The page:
It seems Charles Sturt, Thomas Mitchell and other early European explorers tramping the scorching deserts of Australia in search of an inland sea were a few thousand years too early.
According to maps published by National Geographic, Australia will one day get an inland sea if global warming continues and melts the world’s ice caps and glaciers, lifting sea levels by about 70 metres.
The US-based organisation said it would take about 5000 years for all the ice to melt, although impacts will hit coastal communities much sooner – and having an inland sea won’t be much consolation to Australians.
Neville Nicholls, a climate expert at Monash University whose work has included research on Australia’s shrinking snow season, said scientists have known for decades the upper end of sea-level rises from melting the cryosphere would be about 70 metres.
While the complete melting of the world’s ice would potentially take thousands of years, the pace of global warming caused by human activities is putting us on such a course, Professor Nicholls said.
“The amount of warming you need isn’t out of the realms of what we’d expect from business-as-usual emissions scenarios,” Professor Nicholls said.
Once you get to warming of about 5 degrees, it would be hard to see how the melting would stop, given the long-lived consequences of a build-up of greenhouse gases, he said.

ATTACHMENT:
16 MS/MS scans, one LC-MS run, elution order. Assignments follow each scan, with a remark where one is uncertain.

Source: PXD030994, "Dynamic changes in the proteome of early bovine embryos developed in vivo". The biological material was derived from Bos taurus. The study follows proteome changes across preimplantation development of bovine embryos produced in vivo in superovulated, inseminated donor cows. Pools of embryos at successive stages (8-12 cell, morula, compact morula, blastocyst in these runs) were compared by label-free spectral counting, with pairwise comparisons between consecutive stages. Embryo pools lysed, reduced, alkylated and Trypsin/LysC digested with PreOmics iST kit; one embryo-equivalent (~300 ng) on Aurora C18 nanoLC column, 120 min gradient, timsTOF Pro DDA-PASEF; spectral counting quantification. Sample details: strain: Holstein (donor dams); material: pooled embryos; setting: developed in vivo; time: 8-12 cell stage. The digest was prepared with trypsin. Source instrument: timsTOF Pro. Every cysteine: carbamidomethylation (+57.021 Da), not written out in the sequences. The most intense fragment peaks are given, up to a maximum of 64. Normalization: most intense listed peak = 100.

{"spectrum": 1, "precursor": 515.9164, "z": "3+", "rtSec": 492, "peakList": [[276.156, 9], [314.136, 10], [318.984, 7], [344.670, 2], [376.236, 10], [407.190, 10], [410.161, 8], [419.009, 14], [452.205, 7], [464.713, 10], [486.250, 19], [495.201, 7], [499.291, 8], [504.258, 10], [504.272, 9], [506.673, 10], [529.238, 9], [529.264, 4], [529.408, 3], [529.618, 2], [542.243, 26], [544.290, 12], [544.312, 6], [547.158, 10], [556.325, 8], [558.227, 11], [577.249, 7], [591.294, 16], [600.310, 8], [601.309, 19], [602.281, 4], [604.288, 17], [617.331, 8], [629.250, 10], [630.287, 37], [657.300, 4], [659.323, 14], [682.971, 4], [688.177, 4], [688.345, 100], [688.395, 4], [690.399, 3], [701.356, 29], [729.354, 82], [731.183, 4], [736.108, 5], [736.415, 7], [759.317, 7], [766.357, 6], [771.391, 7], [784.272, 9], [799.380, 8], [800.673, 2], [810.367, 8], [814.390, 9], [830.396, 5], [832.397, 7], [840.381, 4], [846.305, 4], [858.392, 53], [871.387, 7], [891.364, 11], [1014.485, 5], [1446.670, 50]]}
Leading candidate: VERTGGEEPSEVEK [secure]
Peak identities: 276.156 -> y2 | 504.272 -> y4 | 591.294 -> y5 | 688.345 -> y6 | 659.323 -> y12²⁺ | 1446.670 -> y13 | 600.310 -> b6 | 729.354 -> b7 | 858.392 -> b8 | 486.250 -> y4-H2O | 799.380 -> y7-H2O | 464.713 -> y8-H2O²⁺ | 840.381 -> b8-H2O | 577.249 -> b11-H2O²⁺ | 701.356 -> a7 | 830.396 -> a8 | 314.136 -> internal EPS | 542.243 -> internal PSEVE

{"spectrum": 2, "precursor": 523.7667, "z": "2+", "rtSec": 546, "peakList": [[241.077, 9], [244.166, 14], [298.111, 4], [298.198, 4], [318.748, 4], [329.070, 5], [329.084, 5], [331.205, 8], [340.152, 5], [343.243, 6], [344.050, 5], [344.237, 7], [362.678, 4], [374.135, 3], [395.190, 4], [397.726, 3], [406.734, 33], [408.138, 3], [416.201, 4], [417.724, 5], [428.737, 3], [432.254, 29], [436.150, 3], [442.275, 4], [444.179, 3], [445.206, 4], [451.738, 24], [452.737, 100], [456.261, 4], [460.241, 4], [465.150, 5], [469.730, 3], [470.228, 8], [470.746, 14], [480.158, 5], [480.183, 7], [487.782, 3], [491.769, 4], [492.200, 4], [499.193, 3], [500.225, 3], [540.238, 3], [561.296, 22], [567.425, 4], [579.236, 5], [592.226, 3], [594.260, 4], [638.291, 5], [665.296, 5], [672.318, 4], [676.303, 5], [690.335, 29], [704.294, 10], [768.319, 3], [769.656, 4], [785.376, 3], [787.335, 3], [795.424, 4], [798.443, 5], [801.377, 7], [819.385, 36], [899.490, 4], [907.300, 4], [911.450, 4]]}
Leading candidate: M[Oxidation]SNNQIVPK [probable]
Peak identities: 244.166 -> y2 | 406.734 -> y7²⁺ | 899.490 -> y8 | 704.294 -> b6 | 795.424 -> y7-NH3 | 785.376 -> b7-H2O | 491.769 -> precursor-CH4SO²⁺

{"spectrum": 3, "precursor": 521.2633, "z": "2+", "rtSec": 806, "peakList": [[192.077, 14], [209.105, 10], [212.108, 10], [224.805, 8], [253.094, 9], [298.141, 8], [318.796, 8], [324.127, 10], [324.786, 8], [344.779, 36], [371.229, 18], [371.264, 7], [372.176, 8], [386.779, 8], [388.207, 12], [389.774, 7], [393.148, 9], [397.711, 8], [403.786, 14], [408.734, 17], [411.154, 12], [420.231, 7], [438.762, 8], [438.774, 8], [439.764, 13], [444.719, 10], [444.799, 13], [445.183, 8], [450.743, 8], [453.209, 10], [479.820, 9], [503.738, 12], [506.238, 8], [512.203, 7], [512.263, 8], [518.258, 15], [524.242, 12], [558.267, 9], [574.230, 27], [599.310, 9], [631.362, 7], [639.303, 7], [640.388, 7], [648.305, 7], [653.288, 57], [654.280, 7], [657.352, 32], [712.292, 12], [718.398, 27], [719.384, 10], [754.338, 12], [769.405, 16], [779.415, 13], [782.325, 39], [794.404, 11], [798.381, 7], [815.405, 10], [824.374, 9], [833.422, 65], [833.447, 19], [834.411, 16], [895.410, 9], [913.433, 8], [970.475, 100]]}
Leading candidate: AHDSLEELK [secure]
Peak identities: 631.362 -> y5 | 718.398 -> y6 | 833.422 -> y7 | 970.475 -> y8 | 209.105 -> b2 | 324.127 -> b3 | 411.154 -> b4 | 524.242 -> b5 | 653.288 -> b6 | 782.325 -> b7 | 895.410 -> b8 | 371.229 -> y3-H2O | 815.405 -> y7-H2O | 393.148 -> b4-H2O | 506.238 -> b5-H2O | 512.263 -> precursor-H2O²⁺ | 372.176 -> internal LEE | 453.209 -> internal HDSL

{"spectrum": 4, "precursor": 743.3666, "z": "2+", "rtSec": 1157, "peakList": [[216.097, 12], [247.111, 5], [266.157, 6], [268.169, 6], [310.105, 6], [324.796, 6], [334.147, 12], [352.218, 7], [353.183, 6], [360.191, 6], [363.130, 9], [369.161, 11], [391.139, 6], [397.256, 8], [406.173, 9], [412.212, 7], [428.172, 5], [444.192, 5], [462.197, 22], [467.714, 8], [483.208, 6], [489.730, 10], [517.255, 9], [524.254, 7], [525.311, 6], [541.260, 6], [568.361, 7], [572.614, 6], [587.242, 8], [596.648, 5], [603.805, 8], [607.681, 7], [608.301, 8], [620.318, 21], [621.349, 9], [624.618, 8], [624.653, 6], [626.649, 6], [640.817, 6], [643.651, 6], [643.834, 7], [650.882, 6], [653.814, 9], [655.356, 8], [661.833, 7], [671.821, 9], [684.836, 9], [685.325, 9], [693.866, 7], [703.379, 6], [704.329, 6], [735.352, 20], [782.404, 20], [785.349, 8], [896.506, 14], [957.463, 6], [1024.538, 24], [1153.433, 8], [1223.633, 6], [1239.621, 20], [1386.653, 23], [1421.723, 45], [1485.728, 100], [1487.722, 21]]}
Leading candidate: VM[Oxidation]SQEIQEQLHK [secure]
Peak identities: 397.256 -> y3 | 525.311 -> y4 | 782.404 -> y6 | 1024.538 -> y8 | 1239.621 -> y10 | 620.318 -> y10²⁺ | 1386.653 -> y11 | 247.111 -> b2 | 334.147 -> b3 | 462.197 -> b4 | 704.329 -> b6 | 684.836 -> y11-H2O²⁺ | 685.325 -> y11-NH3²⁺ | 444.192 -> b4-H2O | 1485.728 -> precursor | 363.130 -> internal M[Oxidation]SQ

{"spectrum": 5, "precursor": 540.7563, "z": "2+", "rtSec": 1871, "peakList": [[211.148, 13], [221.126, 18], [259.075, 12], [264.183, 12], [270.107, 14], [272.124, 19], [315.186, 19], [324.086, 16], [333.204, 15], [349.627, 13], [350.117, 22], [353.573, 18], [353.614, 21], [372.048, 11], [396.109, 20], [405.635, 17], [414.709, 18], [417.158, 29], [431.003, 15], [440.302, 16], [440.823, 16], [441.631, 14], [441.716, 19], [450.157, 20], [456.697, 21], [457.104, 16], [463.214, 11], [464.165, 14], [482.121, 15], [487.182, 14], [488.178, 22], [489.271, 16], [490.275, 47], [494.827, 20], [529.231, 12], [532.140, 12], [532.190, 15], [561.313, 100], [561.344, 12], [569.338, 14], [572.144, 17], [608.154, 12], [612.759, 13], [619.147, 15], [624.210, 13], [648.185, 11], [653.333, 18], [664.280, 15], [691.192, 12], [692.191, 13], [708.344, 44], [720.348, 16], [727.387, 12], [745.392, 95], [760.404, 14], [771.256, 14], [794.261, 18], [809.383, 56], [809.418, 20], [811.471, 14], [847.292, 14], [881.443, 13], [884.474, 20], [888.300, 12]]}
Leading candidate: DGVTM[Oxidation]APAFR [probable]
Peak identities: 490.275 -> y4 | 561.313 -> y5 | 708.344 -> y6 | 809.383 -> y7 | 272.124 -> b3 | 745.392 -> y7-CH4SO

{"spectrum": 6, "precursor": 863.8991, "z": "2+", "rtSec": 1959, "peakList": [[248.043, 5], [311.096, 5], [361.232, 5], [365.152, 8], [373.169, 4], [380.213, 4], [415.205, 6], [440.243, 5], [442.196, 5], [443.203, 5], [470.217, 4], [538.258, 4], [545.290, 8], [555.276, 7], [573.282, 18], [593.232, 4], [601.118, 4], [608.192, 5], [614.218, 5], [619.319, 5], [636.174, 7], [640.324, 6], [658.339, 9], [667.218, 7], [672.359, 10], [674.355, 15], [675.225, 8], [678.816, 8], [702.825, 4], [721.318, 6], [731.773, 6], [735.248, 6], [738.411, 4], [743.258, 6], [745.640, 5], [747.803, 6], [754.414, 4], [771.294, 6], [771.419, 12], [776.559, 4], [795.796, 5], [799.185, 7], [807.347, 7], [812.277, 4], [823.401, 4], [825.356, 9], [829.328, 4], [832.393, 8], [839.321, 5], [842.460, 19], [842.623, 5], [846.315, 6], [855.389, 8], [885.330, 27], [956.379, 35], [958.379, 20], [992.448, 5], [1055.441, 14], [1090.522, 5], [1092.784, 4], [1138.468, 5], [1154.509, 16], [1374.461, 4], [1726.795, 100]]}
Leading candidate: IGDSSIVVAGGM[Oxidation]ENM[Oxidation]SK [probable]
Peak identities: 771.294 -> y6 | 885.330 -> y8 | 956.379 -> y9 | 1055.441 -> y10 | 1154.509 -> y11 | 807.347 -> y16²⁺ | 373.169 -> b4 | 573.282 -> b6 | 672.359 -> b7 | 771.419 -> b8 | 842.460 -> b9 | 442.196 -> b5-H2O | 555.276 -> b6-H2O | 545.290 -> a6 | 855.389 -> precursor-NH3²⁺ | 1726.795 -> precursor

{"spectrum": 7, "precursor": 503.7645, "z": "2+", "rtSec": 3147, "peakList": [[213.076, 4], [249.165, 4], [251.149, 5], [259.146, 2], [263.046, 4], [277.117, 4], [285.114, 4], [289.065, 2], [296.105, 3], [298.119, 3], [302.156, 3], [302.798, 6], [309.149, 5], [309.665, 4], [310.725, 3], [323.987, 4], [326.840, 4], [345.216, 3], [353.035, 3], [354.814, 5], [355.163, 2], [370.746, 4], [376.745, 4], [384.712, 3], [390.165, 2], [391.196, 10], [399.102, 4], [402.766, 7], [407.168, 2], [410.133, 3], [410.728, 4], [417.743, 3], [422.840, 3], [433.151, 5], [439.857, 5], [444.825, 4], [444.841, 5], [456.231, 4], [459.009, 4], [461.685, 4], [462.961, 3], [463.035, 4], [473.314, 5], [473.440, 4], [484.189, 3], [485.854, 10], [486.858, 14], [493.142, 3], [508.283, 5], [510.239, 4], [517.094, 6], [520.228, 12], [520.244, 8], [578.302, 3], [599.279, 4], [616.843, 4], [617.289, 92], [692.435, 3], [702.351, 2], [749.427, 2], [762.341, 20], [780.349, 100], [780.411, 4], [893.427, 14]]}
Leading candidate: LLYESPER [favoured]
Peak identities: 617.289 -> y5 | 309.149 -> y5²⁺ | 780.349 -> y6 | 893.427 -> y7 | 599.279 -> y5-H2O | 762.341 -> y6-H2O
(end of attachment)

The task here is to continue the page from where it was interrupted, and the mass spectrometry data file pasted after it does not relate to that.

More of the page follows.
“You don’t need to wait for 70 metres to really disrupt Melbourne, Sydney, New York and many more low-lying coastal cities around the world,” Professor Nicholls said. “It’s the first metre or two that you have to worry about.”
The sea level has been rising at the rate of about 3 millimetres a year globally, and “there are worries that it will accelerate as warming increases”, Professor Nicholls said.
The World Meteorological Organisation overnight released its latest annual report, showing that the concentration of greenhouse gases that trap more of the sun’s heat in the earth’s biosphere are at record levels, with the increase accelerating.
National Geographic noted that the last time the earth was ice-free was 34 million years ago during the Eocene period, when alligators swam in Arctic swamps.
An ice-free world would see present-day London underwater, the Netherlands and Denmark lost. Bangladesh, home to 160 million people,would no longer exist and land now home to 600 million Chinese would be submerged. The US would have a lot fewer states, with the east coast including Florida lost to the sea, the National Geographic maps show.
The world’s ice caps, glaciers and permanent snow contain about 24 million cubic kilometres of water, according to the US Geological Survey. Antarctica and Greenland make up about 90 per cent of the total ice.
Read more: http://www.smh.com.au/environment/climate-change/what-the-world-would-look-like-if-all-the-ice-melts-20131107-2x2p9.html#ixzz2jxKQ4a1H